M is for McEwan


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Ian Russell McEwan was born in 1948 in Hampshire, England and was one of the first graduates of a creative writing course run by the University of East Anglia under Malcolm Bradbury and Angus Wilson.

He published his first collection of short stories at the age of 27 and his first novel 3 years later. He is often referred to “Ian Macabre” due to the nature of his earlier stories.

During his career he has been nominated for the Man Booker Prize 6 times, winning it for ‘Amsterdam’ and was featured on The Times “50 Great British Writers Since 1945.” The New Yorker named him as “Englands National Author.”

He writes “contemporary fiction” and has written short stories, novels, children’s books and screenplays, but critics, and readers seem to be divided on whether he is a master of prose or if his novels are so perfectly crafted that they are infuriating and beyond the enjoyment of the average man on the street. He is best known for his novel “Atonement”.

My favourite McEwan quotes:

“How often one reads a contemporary full length novel and thinks quietly, mutinously, that it would have worked out better at half or a third the length.”

“I often don’t read reviews.”

“I think of novels in architectural terms. You have to enter at the gate, and this gate must be constructed in such a way that the reader has immediate confidence in the strength of the building.”

“Im quite good at not writing.”

“You can spin stories out of the ways people understand and misunderstand each other.”

“You could say that all novels are spy novels and all novelists are spy masters.”

5 Minutes With Ian McEwan

I find it interesting what he says about reading “contemporary” novels, as personally, I found (whilst reading McEwans Saturday) that 7 pages to describe the main character leaving his house and arriving in the theatre of the hospital (the main character is a surgeon), a little excessive. So I totally agree! 😉 But isn’t that what defines contemporary literature? What is your interpretation of a literary novel as opposed to popular fiction?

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41 thoughts on “M is for McEwan

  1. Ah, another author to look into! Interesting, I didn’t realize contemporaty fiction was generally long-winded but I’m inspired now to see what the difference between contemp and literary is. It’s sort of bad that I don’t already know!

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  2. I’ll be interested to see how people answer your question. Personally I don’t think I ever heard of this author. Have a good week Vikki 😀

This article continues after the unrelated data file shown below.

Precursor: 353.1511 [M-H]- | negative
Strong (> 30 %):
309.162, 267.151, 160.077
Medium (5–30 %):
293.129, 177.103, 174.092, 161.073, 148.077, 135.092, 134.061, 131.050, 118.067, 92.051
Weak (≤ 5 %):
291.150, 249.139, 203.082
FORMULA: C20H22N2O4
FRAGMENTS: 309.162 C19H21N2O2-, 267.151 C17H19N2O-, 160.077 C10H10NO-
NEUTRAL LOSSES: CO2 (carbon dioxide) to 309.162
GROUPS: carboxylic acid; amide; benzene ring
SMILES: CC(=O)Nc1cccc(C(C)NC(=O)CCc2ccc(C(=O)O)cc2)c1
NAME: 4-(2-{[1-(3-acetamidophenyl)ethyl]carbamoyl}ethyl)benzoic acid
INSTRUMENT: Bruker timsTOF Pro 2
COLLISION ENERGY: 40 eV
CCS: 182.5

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    • So will I Sue 🙂 I’m hoping someone is going to come along and give me an I depth explanation to the differences 😉

      Wow! So you’ve never seen the film Atonement? Brilliant story in my opinion.

      You too honey xx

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    • Oh don’t get me wrong Patsy, I thought Saturday was a brilliant story…just a bit too wordy. I have to admit that I skipped a couple of pages of the 7 page journey to the hospital, I got bored lol 😉

      Xx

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  3. I like what he says about not reading book reviews. Probably a good thing to not do, because it seems opinions vary vastly and unless it happens to be a good review, all it would do is make you worry or second guess yourself on something that’s already completed.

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  4. I loved Atonement too! So evocative and atmospheric. For me the difference between contemporary fiction, within which itself lies many different genres, and literary fiction is the quality of the prose. To warrant the label ‘literary’ I need to experience swathes of lyrical language, to get lost in the poetic quality of the words, to find my dreams infiltrated at night by the sheer mysteriousness of the novel. There must be a sense of something that I can only catch a glimpse of, but never quite hold in my hand, a meaning that slips between my fingers like quick-silver. Is that all rubbish? Maybe — but I know it, recognize it when I read it. So the only possible way to distinguish between the 2 kinds of literature is to read the novels and decide yourself! 🙂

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  5. I loved Atonement so much that I couldn’t watch the film. It didn’t match what was in my head and I turned it off after about half an hour! I love Saturday and just had to have a go at making the fish stew!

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  6. My feel is, if I want poetry, I’ll read poetry. But for novels, I want something engaging, story driven, and that sets my imagination reeling. Literary fiction is not my thing, unless it’s a classic. I tend to like action a little too much. 😉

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  7. I read The Comfort of Strangers after seeing the film with Christopher Walken (who was my reason for watching it!) and like The Cement Garden and the Child in Time it explores the darker side of human nature. I found the themes a bit bleak, but have not read anything since Enduring Love, which was an A level set text and I was teaching it at the time. I found this intrigued me much more. I love the quote from the author about comparing novel contruction to artchitecture! Maybe I need to explore some more recent McEwan.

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  8. Liked Atonement (the book not the movie) and have not read Saturday. Haven’t seen the movie for the first either. (Gosh, I need to get out more!) I will definitely look into Saturday and the short stories you mention.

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